SETMAYER: Right. This is who Donald Trump is. I don't expect Donald Trump not to be a terrible person anymore. Clearly the presidency did not elevate him. This was one of the many reasons why I was so against him during the campaign. What I tried to warn people about, character matters. When you demonstrate you have a character deficit, you don't all of a sudden become a virtuous person. This is what Donald Trump does. I blame the enablers. I blame the people who make excuses for this and cheer him on, the people who are clapping like seals behind him at these rallies where he does these kinds of things. Those people are more responsible. He should be held accountable for this. That's fine if he's doing things you like and we have some great economic news and people are back to work. That's wonderful. Except the President of the United States is using the oval office and office of the presidency as a literal bully pulpit to behave like a child without consequence. That's where the outrage should be, the people who continue to cheer him on and not hold him accountable of this.

BALDWIN: Areva, how do you see it?

AREVA MARTIN, CNN LEGAL ANALYST: You forgot the low IQ, which is the phrase he used in describing Congresswoman Maxine Water. The list is so long, we often forget. I think we have to look at the history here. I agree with Tara. The outrage should be coming from the congress, the senators, the people applauding him and talking about how great a President he is. This conduct on the part of Donald Trump goes back to the early 1990s. This continued up until the time of the election and now it's continuing in the White House. I guess for me what's so shocking is we just saw Melania Trump do her first big interview and be in Africa, talking about her be best program, and she continues to try to put forth this narrative that she is really trying to address cyber bullying. She says that in one breath and then in the next breath the President continues these attacks on women.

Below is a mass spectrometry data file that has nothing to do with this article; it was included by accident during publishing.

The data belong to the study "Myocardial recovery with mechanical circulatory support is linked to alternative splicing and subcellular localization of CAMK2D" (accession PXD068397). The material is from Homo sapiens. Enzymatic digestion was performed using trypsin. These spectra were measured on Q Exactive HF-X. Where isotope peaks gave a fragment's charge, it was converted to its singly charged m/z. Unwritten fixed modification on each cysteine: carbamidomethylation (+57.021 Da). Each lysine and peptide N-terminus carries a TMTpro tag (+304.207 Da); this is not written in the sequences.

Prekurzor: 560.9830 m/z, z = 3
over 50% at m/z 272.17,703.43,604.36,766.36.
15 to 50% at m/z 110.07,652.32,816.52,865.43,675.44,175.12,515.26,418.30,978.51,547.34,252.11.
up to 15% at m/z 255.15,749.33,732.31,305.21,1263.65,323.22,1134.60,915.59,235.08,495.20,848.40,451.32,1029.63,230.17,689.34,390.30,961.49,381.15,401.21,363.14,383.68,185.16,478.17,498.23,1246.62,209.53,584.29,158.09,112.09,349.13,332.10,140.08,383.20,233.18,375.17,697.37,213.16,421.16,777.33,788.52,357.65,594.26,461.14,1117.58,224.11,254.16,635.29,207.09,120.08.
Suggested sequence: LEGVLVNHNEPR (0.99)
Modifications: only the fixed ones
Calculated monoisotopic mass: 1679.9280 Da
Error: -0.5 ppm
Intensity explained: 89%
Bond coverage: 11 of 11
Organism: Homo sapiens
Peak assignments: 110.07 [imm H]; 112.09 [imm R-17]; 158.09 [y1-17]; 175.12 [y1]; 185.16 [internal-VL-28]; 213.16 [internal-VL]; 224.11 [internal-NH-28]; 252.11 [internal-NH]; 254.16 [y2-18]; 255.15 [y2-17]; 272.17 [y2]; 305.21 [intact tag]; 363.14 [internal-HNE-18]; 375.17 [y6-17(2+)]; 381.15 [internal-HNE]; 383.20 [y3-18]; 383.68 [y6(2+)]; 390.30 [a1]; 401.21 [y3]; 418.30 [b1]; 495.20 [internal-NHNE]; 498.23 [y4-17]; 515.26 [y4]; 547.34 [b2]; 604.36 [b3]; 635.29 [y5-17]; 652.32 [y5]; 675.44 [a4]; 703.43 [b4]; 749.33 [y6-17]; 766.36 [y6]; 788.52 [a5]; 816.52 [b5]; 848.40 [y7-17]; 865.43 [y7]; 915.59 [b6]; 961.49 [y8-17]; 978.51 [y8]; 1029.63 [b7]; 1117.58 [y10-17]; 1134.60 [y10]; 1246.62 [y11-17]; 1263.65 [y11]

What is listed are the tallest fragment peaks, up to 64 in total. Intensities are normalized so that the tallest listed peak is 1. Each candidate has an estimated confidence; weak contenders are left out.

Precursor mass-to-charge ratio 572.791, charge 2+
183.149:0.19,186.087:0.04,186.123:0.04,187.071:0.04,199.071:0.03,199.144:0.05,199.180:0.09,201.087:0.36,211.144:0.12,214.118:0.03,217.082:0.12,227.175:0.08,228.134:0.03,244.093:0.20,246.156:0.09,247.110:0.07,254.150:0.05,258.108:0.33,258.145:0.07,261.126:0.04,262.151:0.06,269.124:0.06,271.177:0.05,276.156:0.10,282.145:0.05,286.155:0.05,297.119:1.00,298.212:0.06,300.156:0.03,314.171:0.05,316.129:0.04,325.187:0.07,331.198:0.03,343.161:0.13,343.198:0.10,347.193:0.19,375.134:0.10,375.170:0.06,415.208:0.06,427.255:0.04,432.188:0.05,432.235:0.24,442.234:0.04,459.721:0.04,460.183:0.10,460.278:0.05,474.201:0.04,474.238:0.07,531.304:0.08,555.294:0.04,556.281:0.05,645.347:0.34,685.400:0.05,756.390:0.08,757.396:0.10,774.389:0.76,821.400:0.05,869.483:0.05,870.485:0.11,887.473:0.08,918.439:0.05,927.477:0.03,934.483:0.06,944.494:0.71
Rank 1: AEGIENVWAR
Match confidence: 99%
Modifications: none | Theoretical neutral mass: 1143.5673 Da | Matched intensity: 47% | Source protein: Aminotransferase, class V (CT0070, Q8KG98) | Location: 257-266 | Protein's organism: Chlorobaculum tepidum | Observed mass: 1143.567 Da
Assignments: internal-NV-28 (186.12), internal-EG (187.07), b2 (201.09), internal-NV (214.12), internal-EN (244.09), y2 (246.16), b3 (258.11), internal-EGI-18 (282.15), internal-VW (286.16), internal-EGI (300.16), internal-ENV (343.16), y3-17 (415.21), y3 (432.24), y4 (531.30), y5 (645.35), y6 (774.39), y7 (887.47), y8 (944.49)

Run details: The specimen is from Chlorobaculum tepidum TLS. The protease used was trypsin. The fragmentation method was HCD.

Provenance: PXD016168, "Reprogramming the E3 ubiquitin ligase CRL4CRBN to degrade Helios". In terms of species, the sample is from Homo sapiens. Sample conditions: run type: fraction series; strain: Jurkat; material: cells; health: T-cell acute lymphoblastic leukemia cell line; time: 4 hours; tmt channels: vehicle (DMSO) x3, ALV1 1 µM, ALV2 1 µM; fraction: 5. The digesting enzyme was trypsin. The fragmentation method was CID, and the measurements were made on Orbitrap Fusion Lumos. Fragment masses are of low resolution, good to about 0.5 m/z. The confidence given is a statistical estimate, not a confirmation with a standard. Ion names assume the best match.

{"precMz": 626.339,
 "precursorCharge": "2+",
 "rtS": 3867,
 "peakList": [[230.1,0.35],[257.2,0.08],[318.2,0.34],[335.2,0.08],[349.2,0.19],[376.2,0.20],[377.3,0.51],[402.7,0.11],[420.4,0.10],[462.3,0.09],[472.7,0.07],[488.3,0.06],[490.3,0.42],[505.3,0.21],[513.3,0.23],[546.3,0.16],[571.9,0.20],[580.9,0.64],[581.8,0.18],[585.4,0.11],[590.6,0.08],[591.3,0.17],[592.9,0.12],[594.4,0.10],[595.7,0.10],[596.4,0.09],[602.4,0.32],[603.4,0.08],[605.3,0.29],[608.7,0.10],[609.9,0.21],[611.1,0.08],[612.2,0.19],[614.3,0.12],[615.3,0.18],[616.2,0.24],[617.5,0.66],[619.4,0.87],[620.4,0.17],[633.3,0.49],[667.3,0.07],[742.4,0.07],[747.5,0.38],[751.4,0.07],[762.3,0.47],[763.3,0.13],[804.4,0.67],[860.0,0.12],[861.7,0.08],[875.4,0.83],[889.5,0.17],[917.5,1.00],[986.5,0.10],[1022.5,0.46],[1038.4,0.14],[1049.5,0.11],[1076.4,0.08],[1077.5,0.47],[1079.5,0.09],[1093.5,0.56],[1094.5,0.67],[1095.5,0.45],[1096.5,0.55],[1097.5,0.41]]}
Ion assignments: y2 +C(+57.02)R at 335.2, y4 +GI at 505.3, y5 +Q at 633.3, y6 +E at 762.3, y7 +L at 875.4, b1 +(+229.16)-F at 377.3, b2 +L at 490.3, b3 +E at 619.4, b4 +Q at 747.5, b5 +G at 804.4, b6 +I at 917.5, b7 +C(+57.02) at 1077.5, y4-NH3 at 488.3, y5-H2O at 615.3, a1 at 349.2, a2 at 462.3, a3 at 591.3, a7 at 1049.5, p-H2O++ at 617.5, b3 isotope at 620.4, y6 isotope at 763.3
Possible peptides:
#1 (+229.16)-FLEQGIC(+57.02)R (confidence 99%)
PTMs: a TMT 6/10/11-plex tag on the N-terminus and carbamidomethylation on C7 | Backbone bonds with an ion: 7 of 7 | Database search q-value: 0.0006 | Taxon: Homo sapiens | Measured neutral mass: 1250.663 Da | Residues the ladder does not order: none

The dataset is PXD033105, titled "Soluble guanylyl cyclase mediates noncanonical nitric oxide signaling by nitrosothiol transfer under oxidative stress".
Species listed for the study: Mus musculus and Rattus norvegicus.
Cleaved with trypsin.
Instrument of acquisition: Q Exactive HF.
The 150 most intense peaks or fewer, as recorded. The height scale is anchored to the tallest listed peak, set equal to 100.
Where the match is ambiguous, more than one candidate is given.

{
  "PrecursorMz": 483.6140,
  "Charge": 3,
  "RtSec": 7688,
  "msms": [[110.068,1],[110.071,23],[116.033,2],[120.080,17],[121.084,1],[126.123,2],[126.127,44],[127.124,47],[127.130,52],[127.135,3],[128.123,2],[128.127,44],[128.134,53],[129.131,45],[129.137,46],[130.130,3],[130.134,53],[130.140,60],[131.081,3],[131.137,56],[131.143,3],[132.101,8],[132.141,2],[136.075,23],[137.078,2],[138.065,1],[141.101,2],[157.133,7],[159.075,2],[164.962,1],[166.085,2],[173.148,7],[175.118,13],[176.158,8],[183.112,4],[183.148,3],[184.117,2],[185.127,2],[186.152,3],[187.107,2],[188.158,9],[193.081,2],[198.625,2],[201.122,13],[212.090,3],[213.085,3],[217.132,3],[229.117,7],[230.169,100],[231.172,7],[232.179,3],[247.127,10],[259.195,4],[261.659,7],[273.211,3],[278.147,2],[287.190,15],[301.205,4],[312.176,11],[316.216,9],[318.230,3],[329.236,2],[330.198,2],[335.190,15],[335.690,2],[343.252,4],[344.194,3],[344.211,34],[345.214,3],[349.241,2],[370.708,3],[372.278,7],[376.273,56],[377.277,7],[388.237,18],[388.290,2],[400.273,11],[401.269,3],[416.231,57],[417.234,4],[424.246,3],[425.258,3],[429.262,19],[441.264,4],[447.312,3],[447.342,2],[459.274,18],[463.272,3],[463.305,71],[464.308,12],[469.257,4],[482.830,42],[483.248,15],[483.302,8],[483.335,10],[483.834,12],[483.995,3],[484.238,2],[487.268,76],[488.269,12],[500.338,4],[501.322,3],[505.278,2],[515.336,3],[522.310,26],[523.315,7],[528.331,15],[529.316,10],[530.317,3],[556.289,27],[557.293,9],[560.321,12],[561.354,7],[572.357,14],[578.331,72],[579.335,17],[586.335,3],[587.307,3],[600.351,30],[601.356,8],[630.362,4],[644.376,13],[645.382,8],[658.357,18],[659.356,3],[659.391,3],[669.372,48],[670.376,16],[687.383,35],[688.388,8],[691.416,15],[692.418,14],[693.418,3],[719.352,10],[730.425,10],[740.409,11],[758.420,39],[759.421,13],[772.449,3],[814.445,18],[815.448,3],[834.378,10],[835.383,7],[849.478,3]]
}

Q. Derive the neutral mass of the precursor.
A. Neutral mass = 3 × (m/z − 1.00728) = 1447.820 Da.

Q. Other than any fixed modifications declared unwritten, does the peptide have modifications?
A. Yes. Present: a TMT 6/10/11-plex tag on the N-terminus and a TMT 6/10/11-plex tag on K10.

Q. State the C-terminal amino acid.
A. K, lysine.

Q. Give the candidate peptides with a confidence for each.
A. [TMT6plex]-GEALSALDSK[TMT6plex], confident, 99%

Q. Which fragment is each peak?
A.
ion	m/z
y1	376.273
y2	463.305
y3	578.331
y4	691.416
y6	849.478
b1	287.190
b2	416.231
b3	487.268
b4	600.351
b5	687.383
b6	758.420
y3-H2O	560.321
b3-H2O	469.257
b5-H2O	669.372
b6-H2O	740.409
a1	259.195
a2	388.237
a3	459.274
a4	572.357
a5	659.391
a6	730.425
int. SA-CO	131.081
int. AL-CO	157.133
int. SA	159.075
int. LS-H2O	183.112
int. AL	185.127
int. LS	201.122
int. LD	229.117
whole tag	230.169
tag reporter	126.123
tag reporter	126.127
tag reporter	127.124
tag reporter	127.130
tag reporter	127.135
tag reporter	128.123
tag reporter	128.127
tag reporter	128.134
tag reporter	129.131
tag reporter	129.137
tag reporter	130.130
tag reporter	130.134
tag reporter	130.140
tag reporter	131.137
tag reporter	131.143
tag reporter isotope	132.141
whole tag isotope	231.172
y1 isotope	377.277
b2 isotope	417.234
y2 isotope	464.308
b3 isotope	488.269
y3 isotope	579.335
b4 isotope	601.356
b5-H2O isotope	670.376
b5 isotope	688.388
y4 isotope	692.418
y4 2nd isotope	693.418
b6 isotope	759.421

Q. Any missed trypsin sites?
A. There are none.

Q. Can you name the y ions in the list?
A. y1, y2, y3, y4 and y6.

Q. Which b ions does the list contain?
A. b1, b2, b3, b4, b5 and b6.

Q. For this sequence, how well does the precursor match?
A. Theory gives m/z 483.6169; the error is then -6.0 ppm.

BALDWIN: Memo not received by her husband.

MARTIN: Absolutely.

BALDWIN: And, Tara, back over to you. Again, going by this White House official, Trump may be trying to change the subject but it won't work. We may talk about this now but we are going to be covering the Saudi relationship with the United States for a long time.

SETMAYER: Yes, as we should. That's what Donald Trump does. It wasn't only this. He was throwing out things about the justice department again and going back to the dossier and dredging up old things, rallying his base. It's a bait and switch. Deflect, deflect, deflect. Don't pay attention to what's going on over here, which is pretty significant. Donald Trump's ties to the Saudis are indisputable. He bragged about how they spend tens and millions on apartments and Jared Kushner trying to get money from his failing properties from the Qataris. There's so many links there. Because Donald Trump says don't believe what you hear and see, only listen to me, doesn't change the facts on the ground. But something more consequential is what's going on in the midterms. They may look good in the Senate, but for suburban women in swing districts, this is awful. This reminds suburban women, who used to be college educated suburban women used to be solid Republicans. Now you look at the "Washington post" poll that just came out last week that showed in the 69 swing districts up for grabs that Democrats are beating Republicans by 30 points with college educated women. That is potentially disastrous in those swing districts and could potentially be what brings the house back over to Democrats. Is this a long-term effect for Republicans? I'm not sure but it certainly will be under the Trump administration because women are sick and tired of Donald Trump being the misogynist in chief.

BALDWIN: Sick and tired of being sick and tired. 21 days to go until the midterms. Areva, to you. This stormy defamation suit just got tossed out by this judge but there are others involving Stormy Daniels and the President is tweeting about it.

[14:30:00] MARTIN: We've never seen a sitting President insert himself in active litigation, including criminal prosecutions the way this President has done. It's an excellent point to make that although he did win, and the he did win, the judge threw it out. There's still this pending agreement with Stormy Daniels. The lawsuit forced Donald Trump to admit he did pay Stormy Daniels $130,000, that he did enter into this nondisclosure agreement and began the unraveling of the entire Michael Cohen fiasco that led to his prosecution. So, this civil lawsuit has had an incredible impact on his presidency. It's an incredible thing that has happened. The lawsuit's over but look what came out of that lawsuit.